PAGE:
Planning a Geothermal Visit

On our first day in Iceland, we went into the information office in Reykjavik. Amongst other things, we asked about getting tickets for the Blue Lagoon for a week later when we would be back in the area.  They checked the Blue Lagoon booking system and found that all the tickets were already sold out except for 7am or shortly before they closed at night.

The Blue Lagoon is probably the most famous spot in Iceland, analogous to the Eiffel Tower in France, i.e. it is perhaps the most iconic site in the country, and for that reason attracts scores of people, and is considered by some to be an essential experience and by others to be an expensive tourist trap. We had been on the fence about whether we wanted to go there, but the last of available tickets made the decision for us in the end.

FYI, our 2015 published guide book listed the cost of the least expensive Blue Lagoon ticket at €40 per person – basically allowing you through the door.  It is now €50 ($58), but there are various upgraded tickets available, all the way up to about $530 for 2 people for one day.

Spa Time

While the Blue Lagoon may be the most famous Icelandic geothermal bathing spot, it is far from the only one.  So, instead of going there, we ended up having two geothermal bathing experiences, pretty diverse from each other.

Selfie of a man and woman in a small pool.
Kelly and David enjoy a dip in one Fontana’s geothermal pools.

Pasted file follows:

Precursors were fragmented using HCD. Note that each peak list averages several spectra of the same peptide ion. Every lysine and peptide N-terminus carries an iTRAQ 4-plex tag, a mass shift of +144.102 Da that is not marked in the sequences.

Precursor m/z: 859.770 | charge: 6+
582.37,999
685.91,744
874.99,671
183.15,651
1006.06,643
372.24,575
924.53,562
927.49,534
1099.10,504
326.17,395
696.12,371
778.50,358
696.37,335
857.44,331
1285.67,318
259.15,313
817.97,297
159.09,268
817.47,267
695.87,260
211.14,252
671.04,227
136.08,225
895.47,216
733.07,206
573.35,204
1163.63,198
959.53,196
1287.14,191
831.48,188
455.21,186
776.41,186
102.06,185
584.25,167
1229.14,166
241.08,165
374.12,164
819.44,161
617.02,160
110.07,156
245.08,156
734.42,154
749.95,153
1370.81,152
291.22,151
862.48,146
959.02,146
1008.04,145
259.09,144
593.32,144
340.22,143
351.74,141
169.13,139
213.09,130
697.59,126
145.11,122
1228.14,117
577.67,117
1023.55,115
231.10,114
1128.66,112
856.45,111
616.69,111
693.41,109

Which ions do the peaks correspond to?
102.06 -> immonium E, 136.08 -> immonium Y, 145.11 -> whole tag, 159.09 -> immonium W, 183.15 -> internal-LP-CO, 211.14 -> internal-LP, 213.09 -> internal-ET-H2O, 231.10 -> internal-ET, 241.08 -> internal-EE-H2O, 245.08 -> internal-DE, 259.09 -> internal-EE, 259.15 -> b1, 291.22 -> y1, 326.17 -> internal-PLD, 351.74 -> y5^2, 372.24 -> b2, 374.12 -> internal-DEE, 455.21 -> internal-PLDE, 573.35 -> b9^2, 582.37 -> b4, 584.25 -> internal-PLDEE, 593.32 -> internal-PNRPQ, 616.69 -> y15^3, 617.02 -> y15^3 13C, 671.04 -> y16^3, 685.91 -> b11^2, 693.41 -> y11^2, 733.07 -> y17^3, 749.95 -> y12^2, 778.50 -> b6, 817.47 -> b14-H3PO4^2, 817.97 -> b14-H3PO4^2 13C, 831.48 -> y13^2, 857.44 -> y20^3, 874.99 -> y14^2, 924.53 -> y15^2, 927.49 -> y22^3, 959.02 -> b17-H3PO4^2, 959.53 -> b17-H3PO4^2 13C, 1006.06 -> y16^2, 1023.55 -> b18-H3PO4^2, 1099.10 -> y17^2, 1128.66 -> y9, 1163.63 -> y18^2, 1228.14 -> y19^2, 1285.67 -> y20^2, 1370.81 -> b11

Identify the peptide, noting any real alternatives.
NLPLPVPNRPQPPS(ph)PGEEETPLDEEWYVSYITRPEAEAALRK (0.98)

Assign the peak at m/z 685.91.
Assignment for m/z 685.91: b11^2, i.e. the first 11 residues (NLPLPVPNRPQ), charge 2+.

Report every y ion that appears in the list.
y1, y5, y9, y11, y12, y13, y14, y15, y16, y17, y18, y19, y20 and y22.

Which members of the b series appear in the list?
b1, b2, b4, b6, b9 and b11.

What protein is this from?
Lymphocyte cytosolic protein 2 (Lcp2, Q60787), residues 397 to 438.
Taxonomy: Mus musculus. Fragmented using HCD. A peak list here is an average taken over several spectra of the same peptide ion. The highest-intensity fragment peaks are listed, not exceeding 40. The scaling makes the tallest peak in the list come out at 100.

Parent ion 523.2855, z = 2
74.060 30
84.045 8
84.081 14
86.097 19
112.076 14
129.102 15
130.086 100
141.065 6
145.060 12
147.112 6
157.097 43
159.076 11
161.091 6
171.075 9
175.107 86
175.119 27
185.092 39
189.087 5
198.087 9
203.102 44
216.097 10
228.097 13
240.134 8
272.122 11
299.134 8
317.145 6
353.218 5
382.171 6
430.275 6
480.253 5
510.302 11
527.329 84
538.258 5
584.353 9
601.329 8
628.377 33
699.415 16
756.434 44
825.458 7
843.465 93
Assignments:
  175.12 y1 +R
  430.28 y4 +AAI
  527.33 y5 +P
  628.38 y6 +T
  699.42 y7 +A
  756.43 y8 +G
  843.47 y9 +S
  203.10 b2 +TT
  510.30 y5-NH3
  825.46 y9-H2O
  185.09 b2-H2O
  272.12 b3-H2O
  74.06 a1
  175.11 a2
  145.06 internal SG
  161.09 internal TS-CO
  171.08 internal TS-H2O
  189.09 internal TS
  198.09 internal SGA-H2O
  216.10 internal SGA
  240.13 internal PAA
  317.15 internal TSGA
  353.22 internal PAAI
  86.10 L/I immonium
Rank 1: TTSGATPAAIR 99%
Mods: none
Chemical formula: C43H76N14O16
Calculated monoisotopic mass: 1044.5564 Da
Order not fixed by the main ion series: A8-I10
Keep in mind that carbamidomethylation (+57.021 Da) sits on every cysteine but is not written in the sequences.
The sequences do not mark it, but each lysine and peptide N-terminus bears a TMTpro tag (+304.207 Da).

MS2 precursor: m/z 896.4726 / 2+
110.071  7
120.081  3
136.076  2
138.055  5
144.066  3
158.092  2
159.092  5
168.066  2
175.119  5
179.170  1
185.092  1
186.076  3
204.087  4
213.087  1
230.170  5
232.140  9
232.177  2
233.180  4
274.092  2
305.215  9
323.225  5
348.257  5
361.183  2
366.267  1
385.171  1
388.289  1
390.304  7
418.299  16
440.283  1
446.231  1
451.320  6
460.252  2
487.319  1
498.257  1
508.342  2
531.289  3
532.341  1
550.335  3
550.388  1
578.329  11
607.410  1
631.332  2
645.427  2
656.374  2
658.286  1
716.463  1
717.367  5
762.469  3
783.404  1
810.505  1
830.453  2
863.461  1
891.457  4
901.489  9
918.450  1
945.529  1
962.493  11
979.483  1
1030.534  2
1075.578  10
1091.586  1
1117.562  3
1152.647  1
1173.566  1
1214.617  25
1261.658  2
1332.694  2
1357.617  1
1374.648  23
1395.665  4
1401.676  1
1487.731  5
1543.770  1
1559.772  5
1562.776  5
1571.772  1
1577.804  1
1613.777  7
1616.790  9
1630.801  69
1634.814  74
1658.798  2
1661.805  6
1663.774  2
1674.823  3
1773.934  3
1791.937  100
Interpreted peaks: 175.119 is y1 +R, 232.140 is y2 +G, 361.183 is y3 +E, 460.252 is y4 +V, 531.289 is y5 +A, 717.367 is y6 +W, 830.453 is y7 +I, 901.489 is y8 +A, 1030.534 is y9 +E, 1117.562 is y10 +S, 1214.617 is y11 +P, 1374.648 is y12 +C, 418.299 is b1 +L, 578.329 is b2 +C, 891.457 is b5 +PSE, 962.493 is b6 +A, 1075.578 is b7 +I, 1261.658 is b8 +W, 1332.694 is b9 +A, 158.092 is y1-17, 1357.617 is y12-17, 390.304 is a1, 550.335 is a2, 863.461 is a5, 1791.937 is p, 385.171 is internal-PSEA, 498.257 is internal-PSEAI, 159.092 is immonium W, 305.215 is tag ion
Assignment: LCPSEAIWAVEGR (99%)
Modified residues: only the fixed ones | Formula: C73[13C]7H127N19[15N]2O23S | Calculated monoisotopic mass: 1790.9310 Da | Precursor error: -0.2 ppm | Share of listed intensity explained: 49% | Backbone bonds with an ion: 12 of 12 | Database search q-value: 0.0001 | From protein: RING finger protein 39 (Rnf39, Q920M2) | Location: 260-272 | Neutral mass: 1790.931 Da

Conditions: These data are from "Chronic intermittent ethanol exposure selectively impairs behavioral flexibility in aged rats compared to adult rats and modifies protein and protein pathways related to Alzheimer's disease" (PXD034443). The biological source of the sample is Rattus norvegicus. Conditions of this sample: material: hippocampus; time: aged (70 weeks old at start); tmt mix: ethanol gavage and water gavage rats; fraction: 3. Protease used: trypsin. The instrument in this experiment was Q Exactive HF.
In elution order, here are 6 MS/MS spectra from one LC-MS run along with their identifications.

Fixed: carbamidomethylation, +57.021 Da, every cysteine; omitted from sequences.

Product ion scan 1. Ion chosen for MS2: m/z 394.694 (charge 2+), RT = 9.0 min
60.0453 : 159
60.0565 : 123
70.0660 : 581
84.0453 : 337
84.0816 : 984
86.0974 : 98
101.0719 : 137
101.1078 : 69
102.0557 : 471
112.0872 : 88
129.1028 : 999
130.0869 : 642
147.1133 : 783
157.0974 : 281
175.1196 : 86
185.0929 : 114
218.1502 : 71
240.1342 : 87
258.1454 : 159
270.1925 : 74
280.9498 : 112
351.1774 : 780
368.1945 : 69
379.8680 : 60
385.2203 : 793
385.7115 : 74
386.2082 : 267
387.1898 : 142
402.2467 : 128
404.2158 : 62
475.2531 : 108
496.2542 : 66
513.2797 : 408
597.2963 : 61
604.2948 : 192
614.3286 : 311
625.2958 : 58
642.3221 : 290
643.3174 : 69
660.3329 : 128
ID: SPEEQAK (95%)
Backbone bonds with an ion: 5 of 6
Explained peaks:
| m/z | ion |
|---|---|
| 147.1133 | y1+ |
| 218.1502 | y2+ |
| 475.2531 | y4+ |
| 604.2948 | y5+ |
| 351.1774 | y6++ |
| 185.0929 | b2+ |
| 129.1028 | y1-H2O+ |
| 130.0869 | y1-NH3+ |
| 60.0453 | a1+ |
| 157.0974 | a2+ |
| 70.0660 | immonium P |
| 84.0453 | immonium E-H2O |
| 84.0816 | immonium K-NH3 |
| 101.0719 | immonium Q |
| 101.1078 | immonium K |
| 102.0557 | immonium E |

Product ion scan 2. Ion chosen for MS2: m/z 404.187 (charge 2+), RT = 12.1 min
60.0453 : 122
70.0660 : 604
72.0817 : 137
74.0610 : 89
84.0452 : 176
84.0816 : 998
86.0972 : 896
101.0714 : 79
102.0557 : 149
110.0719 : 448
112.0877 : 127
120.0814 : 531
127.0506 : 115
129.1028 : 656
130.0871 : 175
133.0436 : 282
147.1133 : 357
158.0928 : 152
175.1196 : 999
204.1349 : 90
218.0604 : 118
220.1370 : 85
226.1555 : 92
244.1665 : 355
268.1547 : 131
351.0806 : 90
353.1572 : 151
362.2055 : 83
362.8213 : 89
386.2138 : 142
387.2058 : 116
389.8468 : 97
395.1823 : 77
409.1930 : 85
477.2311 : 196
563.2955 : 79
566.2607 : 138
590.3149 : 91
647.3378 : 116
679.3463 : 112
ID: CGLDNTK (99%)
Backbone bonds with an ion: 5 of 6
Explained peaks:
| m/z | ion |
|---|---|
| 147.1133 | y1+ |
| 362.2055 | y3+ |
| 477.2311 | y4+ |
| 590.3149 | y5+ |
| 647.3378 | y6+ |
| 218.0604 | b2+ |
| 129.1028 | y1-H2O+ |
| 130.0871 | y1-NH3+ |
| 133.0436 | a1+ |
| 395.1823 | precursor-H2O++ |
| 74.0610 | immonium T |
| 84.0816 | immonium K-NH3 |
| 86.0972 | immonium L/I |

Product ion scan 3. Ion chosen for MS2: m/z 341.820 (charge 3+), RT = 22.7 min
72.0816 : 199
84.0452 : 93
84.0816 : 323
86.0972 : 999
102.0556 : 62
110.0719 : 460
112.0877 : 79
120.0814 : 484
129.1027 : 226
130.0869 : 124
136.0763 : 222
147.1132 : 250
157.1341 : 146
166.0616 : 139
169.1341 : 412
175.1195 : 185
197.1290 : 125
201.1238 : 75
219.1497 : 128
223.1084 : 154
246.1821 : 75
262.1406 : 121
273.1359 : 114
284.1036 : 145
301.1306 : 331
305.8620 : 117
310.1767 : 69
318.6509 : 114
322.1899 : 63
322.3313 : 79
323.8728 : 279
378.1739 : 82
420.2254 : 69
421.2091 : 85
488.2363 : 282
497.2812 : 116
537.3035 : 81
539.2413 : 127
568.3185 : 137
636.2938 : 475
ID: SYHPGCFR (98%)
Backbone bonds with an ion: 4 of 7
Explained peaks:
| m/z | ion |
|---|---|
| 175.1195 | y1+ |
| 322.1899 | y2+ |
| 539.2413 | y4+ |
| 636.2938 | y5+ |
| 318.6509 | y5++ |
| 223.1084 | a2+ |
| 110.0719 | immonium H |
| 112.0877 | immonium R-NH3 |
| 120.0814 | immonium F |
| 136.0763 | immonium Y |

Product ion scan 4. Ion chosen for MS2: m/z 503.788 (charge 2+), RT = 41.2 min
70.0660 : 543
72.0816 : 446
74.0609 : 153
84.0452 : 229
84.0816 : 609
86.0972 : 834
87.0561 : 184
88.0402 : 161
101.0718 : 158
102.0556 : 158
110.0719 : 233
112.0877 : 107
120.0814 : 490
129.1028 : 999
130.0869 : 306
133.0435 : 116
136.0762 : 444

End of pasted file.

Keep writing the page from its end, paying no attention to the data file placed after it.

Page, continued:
The first was at a spa called Fontana in the town of Laugarvatn which is on the Golden Triangle route.  At Fontana we got to have changing facilities, towels, showers with nice cleaning products, natural steam rooms, a sauna, and various geothermal pools that got hotter and hotter as you moved through them all, for about $50 each .  The pools are relatively small, and some of them are pretty shallow.  These are for sitting or lying in, not swimming.

You could also walk down to the lakeside and take a dip or swim there, but it was so cold that I only got ankle deep before I wimped out and decided to enjoy the hot water exclusively. Fontanta also has a nice cafe and some other facilities on site that we did not use.

Al Fresco Time

Geothermal valley with hikers on a path, green hills and steam coming from small vents
Reykjadalur Iceland

On our last day in Iceland, we drove about 35 minutes to just outside the town of Hveragerði to go to Reykjadalur which is a open air river heated by geothermal sources.  To get there (and back!) you have to hike for about 45 minutes along a well marked path, in some places going up some pretty steep grades, until you eventually reach a boardwalk by the river.

Geothermal river with boardwalk crossing the water, people sitting in the river and a wooden windbreak in the mist.
Reykjadalur geothermal river.

Facilities here include an open air screen which provides some protection from the wind and an illusion of minimal privacy as you change.  That’s it. No showers, no toilets, no cost.  Yep, totally free, which attracts lots of visitors, but it wasn’t overly crowded while we were there.